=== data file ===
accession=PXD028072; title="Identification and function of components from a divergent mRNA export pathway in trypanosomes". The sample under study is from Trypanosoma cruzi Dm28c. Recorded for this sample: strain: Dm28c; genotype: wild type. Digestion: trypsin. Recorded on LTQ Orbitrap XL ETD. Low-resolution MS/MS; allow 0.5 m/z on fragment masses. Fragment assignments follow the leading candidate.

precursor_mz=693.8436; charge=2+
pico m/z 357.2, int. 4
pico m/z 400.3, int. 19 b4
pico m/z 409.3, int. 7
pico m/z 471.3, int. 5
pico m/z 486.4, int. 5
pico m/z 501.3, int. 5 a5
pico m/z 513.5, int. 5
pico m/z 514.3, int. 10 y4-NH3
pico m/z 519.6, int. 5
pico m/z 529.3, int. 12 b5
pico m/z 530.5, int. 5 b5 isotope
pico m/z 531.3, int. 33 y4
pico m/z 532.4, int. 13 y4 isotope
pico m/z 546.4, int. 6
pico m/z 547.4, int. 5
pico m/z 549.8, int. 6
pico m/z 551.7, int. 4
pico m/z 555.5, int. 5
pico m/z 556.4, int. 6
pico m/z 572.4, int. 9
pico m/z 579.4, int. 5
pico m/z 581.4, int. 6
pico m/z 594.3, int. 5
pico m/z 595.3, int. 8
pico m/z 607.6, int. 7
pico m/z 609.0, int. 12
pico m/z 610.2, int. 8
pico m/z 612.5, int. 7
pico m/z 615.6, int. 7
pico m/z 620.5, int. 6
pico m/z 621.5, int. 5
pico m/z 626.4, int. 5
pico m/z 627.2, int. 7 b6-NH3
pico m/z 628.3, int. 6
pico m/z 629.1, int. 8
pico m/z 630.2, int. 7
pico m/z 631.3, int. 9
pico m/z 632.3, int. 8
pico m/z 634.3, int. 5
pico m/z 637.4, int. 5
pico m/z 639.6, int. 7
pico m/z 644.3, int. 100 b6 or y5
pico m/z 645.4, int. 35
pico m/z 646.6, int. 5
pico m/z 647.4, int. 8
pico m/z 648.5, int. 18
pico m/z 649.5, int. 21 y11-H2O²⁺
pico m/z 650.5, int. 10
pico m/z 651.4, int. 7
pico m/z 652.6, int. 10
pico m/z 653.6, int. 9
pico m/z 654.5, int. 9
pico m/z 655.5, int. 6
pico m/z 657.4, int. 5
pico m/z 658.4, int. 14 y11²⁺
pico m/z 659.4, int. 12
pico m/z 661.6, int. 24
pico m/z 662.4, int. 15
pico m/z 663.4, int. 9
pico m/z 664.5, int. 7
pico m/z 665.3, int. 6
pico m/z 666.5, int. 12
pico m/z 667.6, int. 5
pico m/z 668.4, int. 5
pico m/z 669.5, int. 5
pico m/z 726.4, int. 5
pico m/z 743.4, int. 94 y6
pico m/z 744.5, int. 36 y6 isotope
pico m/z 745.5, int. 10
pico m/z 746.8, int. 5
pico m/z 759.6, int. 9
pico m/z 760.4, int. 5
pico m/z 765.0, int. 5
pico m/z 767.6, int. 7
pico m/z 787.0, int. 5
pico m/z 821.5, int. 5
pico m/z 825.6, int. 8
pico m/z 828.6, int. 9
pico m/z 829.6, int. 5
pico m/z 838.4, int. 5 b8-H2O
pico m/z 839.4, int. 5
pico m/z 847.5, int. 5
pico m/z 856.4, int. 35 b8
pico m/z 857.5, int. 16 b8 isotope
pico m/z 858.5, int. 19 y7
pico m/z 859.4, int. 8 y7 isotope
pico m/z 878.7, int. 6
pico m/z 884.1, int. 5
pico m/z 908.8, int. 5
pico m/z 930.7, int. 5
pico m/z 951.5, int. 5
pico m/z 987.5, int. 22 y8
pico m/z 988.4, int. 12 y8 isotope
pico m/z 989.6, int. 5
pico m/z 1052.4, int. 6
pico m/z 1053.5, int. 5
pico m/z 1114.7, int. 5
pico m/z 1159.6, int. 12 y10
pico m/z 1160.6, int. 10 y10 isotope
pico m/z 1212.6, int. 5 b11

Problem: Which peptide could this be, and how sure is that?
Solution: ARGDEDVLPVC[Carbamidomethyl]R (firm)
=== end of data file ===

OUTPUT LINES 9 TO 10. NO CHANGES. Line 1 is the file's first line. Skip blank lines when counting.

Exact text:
pico m/z 513.5, int. 5
pico m/z 514.3, int. 10 y4-NH3